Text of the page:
Skip to main content

Scudder, Vida (1861–1954)

Scudder, Vida (1861–1954)

American educator and social reformer. Name variations: Vida Dutton Scudder. Born Julia Davida Scudder on December 15, 1861, in Madura, India; died on October 9, 1954, in Wellesley, Massachusetts; only child of David Coit Scudder (a Congregationalist missionary) and Harriet Louisa (Dutton) Scudder; Smith College, A.B., 1884; graduate work, Oxford University, 1884–85; Smith College, A.M., 1889; lived with Florence Converse (1871–1967, a writer), from 1919 to 1954; no children.

Was an instructor (1887–92), assistant professor (1892–1910), full professor (1910–28), all at Wellesley College; founded the College Settlements Association (1889); became a member for life of the Society for the Companions of the Holy Cross (1889); founded Denison House (1892); was active in the Boston Women's Trade Union (1903–12); was a founding member, Episcopal Church Socialist League (1911); founded the Church League for Industrial Democracy (1919); involved with the Fellowship of Reconciliation and the Women's International League for Peace and Freedom (1920s–30s).

Selected writings:

The Life of the Spirit in the Modern English Poets (1895); Social Ideals in English Letters (1898); A Listener in Babel (1903); The Disciple of a Saint (1907); Socialism and Character (1912); The Franciscan Adventure (1931); On Journey (1937). Also contributed to the Atlantic Monthly and several religious periodicals.

Vida Dutton Scudder was many things: novelist, scholar, teacher, settlement-house pioneer, friend of labor, pacifist, and Christian Socialist. She was passionate and intelligent, and as varied as her interests seem now, her guiding principle was that of bringing joy and wisdom to those around her. This she did during her almost 93 years.

Vida was born in 1861 in India where her father David Coit Scudder, a young Congregationalist minister, was engaged in missionary work. A few months after her birth, he drowned, and Vida and her mother Harriet Dutton Scudder came home to America, settling in the home of Harriet's parents in Auburndale, Massachusetts. Descended from old New England families on both sides, Vida enjoyed an indulged childhood among well-to-do and well-accomplished relatives. She and her mother spent much of her youth in Europe where Harriet instilled in her daughter a lifelong appreciation for art and natural beauty. Settling in Boston, Harriet enrolled Vida in Miss Sanger's school. Vida did well there and went on to be part of the first class to graduate from the recently opened Girls' Latin School in 1880. She then attended Smith College where her intellectual life was as stimulating as the company there. Upon graduation, Scudder, her close friend Clara French , and their mothers traveled to England where the young women attended Oxford College. There, Scudder was introduced to the work of John Ruskin and became increasingly aware that with her privileged status came an obligation to help those not so privileged.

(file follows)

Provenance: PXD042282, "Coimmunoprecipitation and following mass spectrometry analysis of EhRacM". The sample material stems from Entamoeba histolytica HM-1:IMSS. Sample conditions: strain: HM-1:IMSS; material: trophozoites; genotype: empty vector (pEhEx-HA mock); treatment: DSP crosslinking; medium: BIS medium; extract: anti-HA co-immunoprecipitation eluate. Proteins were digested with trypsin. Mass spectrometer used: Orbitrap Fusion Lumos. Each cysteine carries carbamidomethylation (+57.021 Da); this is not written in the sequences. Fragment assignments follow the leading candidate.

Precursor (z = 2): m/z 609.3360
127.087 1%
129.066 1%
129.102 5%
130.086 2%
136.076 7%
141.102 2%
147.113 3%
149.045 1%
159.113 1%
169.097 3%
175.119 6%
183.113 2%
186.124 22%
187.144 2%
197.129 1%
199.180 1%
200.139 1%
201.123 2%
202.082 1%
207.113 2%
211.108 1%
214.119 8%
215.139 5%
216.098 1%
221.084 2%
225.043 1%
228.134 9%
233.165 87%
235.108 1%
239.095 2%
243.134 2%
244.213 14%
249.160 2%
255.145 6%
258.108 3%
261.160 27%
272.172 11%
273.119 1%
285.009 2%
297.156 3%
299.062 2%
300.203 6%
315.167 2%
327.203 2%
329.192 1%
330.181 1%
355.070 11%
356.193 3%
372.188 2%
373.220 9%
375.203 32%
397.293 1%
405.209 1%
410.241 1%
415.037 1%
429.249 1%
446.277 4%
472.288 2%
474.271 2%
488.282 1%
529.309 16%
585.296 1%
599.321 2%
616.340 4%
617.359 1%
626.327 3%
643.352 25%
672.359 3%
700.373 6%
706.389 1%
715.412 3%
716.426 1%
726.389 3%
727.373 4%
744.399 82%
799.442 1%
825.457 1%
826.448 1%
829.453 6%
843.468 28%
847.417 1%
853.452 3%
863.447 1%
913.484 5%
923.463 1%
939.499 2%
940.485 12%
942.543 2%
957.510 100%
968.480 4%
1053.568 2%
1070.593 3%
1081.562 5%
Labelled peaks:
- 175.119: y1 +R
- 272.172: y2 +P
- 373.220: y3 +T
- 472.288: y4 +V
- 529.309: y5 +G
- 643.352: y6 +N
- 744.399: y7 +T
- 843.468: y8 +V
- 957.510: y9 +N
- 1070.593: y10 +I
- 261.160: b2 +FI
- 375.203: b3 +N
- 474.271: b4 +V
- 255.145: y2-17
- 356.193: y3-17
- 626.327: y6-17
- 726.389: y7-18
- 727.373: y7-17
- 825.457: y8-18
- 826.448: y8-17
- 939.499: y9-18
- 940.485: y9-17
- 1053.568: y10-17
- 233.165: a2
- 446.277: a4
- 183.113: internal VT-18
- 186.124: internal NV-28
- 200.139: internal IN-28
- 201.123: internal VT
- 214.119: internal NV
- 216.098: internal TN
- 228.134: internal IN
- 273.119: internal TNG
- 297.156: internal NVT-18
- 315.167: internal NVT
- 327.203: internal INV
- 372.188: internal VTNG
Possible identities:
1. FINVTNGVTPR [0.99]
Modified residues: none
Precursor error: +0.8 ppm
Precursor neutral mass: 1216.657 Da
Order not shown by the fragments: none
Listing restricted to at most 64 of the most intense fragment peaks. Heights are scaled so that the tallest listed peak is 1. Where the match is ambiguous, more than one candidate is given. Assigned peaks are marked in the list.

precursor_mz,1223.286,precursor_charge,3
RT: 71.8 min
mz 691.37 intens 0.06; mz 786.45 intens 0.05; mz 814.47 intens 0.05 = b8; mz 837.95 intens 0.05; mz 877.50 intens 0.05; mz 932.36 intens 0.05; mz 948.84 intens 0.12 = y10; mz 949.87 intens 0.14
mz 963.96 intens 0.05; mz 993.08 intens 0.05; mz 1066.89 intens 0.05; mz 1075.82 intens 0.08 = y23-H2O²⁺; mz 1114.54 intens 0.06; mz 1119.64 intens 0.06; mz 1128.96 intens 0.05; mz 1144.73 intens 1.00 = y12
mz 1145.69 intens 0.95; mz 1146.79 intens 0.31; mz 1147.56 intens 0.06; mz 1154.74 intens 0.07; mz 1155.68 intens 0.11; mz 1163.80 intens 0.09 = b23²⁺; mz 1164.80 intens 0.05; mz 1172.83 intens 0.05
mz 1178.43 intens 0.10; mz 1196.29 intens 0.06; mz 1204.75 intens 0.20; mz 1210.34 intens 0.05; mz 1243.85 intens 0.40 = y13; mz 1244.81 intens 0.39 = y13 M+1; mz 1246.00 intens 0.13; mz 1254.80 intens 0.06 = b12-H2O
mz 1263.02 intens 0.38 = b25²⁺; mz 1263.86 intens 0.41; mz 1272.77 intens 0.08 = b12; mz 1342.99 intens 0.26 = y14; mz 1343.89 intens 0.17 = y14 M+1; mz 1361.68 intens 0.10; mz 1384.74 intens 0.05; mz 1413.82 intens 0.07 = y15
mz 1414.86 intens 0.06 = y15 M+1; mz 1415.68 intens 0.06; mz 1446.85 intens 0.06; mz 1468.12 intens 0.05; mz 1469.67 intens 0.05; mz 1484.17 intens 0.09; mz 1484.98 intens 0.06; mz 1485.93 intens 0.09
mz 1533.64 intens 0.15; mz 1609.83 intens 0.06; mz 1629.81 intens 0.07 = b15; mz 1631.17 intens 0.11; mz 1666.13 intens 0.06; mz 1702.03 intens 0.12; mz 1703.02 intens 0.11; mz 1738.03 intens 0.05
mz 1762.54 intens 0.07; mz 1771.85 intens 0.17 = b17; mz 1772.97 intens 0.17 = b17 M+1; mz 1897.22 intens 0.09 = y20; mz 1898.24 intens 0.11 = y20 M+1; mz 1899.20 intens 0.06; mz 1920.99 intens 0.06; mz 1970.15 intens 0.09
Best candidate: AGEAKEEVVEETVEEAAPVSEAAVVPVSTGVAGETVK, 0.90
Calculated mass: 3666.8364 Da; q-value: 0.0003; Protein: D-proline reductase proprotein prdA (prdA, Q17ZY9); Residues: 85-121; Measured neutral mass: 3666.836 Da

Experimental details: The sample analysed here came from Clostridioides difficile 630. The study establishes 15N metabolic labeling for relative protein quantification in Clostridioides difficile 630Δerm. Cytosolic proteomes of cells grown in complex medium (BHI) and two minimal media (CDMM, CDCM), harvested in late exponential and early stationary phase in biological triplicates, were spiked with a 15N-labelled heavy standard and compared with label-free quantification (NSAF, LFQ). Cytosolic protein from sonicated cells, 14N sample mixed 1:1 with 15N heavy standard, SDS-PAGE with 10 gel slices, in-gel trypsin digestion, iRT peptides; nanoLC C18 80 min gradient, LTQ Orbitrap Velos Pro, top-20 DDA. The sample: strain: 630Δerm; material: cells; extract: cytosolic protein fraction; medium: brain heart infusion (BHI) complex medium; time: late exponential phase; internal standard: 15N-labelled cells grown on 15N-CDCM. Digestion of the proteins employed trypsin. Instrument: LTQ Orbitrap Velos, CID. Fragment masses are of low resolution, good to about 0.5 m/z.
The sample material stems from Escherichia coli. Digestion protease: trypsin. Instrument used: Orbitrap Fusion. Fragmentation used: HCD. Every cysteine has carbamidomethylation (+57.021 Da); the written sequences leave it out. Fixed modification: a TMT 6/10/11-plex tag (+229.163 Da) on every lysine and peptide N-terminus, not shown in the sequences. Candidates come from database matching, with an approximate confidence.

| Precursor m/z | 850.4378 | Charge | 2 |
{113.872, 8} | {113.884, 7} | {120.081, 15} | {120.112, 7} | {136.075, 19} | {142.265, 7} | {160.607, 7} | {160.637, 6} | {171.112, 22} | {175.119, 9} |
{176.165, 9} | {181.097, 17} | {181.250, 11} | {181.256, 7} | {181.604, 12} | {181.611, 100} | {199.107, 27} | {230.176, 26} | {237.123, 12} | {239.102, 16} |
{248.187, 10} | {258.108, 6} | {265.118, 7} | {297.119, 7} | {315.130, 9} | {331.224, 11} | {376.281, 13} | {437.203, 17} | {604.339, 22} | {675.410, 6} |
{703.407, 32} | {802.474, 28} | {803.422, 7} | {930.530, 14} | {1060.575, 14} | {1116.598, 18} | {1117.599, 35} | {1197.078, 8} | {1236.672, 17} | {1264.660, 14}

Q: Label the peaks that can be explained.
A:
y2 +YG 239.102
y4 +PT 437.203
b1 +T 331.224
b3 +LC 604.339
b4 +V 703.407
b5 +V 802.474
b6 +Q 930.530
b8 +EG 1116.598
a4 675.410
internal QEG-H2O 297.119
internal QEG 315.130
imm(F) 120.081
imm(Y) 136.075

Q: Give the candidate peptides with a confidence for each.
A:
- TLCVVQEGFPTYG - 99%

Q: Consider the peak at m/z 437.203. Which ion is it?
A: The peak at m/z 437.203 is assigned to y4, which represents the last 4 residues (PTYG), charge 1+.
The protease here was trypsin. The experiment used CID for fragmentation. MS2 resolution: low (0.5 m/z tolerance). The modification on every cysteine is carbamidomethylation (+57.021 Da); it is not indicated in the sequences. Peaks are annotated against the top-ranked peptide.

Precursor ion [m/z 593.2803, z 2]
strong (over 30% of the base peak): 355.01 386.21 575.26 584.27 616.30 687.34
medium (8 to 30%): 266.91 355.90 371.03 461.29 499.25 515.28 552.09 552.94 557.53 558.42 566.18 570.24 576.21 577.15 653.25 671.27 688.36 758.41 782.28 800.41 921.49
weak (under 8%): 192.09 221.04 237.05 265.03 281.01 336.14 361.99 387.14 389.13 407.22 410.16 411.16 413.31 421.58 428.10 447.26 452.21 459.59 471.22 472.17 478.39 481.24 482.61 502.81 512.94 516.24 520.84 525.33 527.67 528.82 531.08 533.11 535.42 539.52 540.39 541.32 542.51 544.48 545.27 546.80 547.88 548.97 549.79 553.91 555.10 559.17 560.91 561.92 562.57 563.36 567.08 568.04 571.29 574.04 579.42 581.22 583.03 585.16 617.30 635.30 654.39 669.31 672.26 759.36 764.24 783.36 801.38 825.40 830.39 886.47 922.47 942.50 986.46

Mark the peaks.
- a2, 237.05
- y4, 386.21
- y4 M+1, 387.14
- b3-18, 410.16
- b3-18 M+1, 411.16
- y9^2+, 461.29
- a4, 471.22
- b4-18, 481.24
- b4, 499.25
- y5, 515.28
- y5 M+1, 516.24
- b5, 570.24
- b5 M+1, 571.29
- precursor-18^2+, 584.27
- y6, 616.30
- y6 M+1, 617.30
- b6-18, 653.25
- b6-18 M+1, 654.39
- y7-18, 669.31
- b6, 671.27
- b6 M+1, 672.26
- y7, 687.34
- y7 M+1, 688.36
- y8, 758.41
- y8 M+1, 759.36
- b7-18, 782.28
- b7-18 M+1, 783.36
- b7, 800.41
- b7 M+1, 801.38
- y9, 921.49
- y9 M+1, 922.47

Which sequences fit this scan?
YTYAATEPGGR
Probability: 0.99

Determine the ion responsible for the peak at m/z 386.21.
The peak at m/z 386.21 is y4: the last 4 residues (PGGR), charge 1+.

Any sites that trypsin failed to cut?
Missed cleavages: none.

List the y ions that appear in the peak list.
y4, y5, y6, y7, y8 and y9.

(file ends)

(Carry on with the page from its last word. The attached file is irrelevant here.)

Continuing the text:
Not yet sure of her life's direction, Scudder took a position in the English department at Wellesley College in 1887. At the same time, she

began working on a master's degree at Smith which she completed in 1889. By then, Scudder and several other graduates from women's colleges had formed the College Settlements Association (CSA). The first CSA house opened in New York City in 1889. Three years later, Scudder took a leave of absence from teaching to oversee the opening of Denison House in Boston. Along with her good friend Helena Stuart Dudley , who would follow fellow Wellesley professor Emily Greene Balch as head resident, Scudder was joined in those early years at Denison House by Florence Converse (1871–1967). Converse, ten years younger than Scudder, had first met her as a Wellesley undergraduate. Upon her graduation in 1893, Converse entered into a passionate, fulfilling relationship with her former teacher. Their partnership would last more than 60 years, ending only with Scudder's death in 1954.

During the 1890s, Denison House became a center of labor activities in Boston with John and Mary Kenney O'Sullivan , local labor leaders, as frequent guests. Scudder became interested in labor issues and even served briefly as a delegate to the Boston Central Labor Union. At the same time, she continued her religious quest. By 1889, she had joined the Episcopal Church and was also active in the Christian Socialist movement, worshipping at the Church of the Carpenter in Boston. However, Scudder paid a personal price for her growing radicalism. Both her mother and her superiors at Wellesley disapproved, and in 1901 she had a breakdown. She spent two years in Europe, resting, traveling, and writing a semi-fictional account of settlement-house life, A Listener in Babel (1903). Scudder returned to Boston in 1903 with a renewed sense of purpose. She participated in the formation of the Boston Women's Trade Union League (WTUL) and started Italian literature courses at Denison House, responding to the changing demographics of that previously Irish working-class neighborhood. She also continued her association with the Christian Socialist movement. She officially joined the Socialist Party in 1911, the same year that she founded the Episcopal Church Socialist League. In 1912, Scudder published Socialism and Character, her attempt to make clear the link between Marxism and Christianity.